More complexity, but couldn't you just use a small pump, and a float switch? As long as the feed line goes up before it goes down you avoid an accidental gravity feed, and if the end of the feed line doesn't sit in the sump water you avoid an accidental siphon feed.
both of you are right, but the problems that Im running into is this.
one tank is 400 gallons and the other is 200 gallons, so I dont think an aqualifter could keep up, maybe wrong though. Also, the sumps are about 4 inches off the floor, and the freshwater storage is in the same room several feet higher than the sumps. Actually it is on a stand almost touching the ceiling (about 10 feet) to save on floor space. Not sure I would have enough room to put a siphon break.
use the float valve and have the feed line higher in the storage tank. put in a powerhead or something else to agitate the feed water if you worry about something settling or getting stagnant. even if the valve sticks (mine never has in 3 years) you'll only get the top off water to the output line level, and then only what the RO/DI system can make. You could still have issues, but it would be a lot better than your entire tank of RO/DI water emptying in to your system.
<a href=showthread.php?s=&postid=12851100#post12851100 target=_blank>Originally posted</a> by areze I dont see the difference between a float valve operating a pump, or operating a valve... if it gets stuck open, the pump will pump it dry just as fast as a syphon...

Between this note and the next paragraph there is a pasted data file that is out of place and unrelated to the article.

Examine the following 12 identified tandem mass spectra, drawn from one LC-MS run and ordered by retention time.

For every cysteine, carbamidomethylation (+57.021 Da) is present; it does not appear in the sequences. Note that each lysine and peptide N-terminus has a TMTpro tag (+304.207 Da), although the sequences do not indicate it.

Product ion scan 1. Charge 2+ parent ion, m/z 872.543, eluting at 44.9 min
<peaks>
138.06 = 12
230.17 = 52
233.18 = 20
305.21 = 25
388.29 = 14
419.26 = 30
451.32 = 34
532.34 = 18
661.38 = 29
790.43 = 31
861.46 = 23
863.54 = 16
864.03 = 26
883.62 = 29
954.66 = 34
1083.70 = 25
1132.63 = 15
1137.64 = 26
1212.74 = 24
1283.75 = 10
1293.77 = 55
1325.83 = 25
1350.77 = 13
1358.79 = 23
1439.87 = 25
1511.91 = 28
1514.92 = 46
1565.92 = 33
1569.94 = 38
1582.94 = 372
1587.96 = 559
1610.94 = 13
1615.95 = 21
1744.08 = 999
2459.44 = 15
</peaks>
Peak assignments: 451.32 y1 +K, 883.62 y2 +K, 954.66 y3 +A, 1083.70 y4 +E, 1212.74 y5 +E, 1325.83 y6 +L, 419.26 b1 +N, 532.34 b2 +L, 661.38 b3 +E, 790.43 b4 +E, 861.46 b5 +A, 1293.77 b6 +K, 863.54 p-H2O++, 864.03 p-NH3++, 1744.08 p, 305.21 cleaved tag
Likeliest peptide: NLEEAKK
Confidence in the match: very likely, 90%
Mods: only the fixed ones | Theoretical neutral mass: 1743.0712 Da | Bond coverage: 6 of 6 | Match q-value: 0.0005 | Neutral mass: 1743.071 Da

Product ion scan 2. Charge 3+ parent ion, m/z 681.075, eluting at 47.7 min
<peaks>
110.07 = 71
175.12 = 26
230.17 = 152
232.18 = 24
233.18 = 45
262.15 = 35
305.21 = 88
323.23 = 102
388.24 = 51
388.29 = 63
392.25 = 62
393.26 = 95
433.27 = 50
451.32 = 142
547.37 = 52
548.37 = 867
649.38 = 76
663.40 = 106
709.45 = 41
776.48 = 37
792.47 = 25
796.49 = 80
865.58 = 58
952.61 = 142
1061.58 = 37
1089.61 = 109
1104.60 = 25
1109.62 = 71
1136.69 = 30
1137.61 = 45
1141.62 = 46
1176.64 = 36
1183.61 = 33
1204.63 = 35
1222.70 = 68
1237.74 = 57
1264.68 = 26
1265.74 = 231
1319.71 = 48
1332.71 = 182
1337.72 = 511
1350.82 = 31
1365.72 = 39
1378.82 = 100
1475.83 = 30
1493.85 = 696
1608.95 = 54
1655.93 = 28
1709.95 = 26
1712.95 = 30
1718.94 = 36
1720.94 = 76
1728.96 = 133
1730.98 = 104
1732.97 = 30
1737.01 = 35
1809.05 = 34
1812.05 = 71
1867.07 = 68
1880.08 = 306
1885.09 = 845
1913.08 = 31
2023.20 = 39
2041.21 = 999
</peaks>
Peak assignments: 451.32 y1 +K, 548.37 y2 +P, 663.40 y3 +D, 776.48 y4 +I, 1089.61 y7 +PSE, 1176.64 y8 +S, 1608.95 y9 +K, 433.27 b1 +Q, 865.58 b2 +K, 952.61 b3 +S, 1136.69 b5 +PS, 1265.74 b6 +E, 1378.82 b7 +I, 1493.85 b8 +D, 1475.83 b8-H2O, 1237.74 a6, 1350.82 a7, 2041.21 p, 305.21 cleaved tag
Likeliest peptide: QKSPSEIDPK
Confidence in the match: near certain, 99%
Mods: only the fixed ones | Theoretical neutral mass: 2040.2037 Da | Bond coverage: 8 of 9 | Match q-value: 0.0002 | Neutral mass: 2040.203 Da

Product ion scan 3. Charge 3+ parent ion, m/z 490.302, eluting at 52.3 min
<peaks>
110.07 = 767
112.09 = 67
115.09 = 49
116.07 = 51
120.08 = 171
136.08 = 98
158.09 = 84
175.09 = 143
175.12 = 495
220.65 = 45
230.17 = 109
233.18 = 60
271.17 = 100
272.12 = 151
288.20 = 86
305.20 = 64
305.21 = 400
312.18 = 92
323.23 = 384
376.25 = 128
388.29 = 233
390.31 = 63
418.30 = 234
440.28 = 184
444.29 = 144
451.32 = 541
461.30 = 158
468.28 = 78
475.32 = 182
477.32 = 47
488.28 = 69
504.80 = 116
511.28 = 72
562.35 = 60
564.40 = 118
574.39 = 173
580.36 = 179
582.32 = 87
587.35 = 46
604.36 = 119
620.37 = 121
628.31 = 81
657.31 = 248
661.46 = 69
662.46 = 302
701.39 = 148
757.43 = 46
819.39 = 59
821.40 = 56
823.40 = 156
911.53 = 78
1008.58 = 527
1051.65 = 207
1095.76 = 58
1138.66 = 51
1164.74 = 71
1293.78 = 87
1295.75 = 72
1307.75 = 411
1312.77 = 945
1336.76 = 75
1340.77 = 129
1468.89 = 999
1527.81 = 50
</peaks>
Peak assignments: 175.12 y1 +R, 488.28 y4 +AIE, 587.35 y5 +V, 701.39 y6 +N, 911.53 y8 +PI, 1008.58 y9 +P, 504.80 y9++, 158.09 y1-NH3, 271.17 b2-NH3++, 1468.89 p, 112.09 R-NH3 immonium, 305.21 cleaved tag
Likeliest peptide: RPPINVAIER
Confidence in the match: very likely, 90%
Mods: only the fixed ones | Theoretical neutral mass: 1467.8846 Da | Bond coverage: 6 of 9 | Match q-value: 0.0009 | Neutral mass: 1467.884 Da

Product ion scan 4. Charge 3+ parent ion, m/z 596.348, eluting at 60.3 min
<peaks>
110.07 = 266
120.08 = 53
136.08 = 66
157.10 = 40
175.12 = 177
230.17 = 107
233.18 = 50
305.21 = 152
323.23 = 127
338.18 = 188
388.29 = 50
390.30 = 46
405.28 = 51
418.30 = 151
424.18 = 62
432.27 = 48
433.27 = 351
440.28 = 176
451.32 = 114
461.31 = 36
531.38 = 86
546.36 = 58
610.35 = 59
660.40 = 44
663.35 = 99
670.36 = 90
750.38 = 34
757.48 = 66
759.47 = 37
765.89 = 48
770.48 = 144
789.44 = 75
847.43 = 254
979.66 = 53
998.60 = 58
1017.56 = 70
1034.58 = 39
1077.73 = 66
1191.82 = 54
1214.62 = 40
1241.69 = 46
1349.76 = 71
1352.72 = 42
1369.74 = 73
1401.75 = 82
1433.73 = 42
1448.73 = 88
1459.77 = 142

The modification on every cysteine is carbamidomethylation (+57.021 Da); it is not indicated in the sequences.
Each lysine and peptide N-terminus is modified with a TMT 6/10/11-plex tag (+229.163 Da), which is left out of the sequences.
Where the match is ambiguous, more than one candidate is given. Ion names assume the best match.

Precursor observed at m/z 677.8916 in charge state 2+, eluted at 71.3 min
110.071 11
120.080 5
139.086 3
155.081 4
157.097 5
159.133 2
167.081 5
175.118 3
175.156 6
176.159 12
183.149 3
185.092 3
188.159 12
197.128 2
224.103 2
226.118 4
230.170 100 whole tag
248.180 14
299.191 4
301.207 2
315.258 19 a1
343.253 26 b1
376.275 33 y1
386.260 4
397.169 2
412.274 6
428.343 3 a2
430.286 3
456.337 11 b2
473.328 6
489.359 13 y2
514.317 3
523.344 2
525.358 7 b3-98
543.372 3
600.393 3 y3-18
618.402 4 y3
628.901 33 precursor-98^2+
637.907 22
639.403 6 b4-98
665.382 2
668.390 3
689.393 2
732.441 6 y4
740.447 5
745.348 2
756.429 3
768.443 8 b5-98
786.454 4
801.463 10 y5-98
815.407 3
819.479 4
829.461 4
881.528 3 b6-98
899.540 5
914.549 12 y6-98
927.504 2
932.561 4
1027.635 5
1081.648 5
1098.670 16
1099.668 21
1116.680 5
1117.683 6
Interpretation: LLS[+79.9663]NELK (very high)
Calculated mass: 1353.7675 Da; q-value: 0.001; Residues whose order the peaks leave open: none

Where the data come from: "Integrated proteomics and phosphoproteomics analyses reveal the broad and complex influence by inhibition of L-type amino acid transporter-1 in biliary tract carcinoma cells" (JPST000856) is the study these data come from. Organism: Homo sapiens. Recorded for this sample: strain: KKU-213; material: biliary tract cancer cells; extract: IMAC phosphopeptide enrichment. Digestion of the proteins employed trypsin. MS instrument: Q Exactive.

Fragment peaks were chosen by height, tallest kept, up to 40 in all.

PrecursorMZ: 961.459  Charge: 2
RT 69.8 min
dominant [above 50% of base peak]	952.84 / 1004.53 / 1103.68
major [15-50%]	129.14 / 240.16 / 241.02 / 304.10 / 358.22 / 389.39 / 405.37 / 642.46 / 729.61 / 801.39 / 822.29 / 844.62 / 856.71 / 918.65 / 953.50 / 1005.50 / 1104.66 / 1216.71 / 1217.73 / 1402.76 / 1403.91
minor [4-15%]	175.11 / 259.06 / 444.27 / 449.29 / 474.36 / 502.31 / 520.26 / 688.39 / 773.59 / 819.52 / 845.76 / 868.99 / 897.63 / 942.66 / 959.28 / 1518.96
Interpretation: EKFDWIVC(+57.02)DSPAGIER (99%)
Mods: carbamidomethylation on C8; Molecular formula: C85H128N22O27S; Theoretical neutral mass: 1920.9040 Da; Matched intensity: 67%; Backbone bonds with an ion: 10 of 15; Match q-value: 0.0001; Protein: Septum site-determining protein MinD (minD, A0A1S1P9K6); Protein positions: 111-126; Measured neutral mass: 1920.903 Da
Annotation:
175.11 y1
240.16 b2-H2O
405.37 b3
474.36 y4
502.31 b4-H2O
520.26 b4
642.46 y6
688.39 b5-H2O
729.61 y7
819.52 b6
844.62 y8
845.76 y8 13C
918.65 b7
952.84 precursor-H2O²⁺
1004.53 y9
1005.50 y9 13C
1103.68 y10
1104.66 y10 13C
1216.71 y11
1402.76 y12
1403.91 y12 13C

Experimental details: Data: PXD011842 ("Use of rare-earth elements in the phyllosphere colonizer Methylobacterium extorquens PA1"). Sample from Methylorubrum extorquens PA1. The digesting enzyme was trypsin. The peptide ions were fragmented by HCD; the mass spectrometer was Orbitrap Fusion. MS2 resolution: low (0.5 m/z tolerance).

either way your trusting the float valve. im struggling with the same thing myself, trying to figure out how to get redundancy in the system.
Well, with the pump you're using a float switch, not a float valve, which IMO are more reliable. Float valves can leak, even if they are closed. Switches are either on or off, and they can be guarded from snails and such much easier than valves. Also, you should use 2 switches together: the regular switch and then a second switch above that that will turn the pump off if the level gets too high. Because the second switch is normally dry, the chances of it failing and/or getting fouled by a snail or something are very slim.